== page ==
Nobody loves an honest man--or that was what police sergeant Hamish Macbeth tried to tell newcomer Paul English. Paul had moved to a house in Cnothan, a sour village on Hamish's beat, where he immediately started to stir up outrage among his neighbors.
Paul first attended church in Lochdubh and told the minister, Mr. Wellington, that his sermons were boring. He then told tweedy Mrs. Wellington that she was too fat and should set a better example in these days of increasing obesity. Angela Brody was told her detective stories were pap for the masses and that she should write real literature instead. He accused Hamish of having dyed his fiery red hair. He told Jessie Currie--who compulsively repeats all the last words of her twin sister--that she needed psychiatric help.
"I speak as I find," he bragged. A refrain of "I could kill that man," could be heard from Lochdubh to Cnothan.
And someone did.
Now Hamish is faced with a bewildering array of suspects, this time without the services of his clumsy policeman, Charlie, who resigned from the force after one too many confrontations with Hamish's incompetent boss, Chief Inspector Blair. But can Hamish find the killer on his own?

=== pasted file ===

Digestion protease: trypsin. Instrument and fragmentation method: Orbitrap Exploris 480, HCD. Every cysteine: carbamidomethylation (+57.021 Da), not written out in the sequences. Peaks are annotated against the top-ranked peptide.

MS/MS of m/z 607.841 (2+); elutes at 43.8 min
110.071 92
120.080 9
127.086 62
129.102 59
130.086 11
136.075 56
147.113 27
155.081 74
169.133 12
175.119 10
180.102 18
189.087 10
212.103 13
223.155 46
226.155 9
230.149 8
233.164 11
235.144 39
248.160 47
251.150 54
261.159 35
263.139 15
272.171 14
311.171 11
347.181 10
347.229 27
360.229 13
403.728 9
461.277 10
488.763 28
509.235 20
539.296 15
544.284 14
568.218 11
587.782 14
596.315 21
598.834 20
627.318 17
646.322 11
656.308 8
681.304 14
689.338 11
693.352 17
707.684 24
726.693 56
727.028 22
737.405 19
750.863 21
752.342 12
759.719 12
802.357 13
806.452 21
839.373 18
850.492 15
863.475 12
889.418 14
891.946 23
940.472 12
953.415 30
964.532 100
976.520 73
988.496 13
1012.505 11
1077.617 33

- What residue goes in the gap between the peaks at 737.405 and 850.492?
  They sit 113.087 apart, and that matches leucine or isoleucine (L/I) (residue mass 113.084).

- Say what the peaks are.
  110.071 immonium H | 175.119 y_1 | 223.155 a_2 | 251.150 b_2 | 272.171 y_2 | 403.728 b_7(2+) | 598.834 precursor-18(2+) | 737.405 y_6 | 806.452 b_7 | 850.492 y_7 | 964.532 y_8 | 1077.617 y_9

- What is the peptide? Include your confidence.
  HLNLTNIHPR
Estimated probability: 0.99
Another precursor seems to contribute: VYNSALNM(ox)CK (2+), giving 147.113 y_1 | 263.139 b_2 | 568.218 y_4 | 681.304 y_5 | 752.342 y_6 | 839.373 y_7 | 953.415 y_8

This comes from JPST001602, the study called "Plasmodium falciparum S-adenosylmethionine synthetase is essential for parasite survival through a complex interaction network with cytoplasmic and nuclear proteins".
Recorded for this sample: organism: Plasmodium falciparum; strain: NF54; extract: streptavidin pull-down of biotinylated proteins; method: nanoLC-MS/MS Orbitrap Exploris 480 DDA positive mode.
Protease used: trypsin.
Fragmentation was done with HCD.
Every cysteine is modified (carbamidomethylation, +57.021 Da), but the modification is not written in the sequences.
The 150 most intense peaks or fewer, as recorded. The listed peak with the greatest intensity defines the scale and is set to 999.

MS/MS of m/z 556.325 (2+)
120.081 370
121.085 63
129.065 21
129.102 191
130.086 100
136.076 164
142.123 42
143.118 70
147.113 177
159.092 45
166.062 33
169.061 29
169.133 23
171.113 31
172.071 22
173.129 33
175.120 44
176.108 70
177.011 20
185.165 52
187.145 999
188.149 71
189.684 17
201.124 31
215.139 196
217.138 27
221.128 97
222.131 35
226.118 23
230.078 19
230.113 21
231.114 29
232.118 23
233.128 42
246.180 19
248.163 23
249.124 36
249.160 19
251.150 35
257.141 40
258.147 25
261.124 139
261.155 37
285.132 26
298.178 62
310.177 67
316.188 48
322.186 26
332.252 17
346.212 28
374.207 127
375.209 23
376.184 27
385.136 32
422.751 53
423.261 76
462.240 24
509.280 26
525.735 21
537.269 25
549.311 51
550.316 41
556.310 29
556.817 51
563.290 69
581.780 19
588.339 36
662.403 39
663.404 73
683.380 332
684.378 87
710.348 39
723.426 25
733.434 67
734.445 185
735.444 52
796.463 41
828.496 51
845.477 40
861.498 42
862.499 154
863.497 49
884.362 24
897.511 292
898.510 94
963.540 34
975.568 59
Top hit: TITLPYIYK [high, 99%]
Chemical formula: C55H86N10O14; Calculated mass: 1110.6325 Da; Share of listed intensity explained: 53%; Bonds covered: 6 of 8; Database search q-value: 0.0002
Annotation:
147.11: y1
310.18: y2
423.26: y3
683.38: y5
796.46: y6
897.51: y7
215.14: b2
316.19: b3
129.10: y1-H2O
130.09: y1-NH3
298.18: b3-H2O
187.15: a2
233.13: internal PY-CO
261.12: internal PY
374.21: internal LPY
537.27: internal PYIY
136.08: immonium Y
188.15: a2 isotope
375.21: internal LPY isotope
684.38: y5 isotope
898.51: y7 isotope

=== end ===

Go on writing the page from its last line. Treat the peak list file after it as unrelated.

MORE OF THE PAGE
About the Author
M. C. Beaton has won international acclaim for her New York Times bestselling Hamish Macbeth mysteries. The BBC has aired 24 episodes based on the series. Beaton is also the author of the bestselling Agatha Raisin series, which will air as an eight-episode dramatic series on Sky1, starring Ashley Jensen. She lives in the Cotswolds with her husband. For more information, you can visit MCBeaton.com.
"Satisfying for both established and new Macbeth fans." —Booklist
"Longing for escape? Tired of waiting for Brigadoon to materialize? Time for a trip to Lochdubh, the scenic, if somnolent, village in the Scottish Highlands where M. C. Beaton sets her beguiling whodunits featuring Constable Hamish Macbeth."—New York Times Book Review
"Hamish Macbeth is that most unusual character, one to whom the reader returns because of his charming flaws. May he never get promoted."—New York Journal of Books
"With residents and a constable so authentic, it won't be long before tourists will be seeking Lochdubh and believing in the reality of Hamish Macbeth as surely as they believed in Sherlock Holmes."—Denver Rocky Mountain News
"Macbeth is the sort of character who slyly grows on you."—Chicago Sun-Times
"Beaton keeps this lighthearted series fresh." —Publisher's Weekly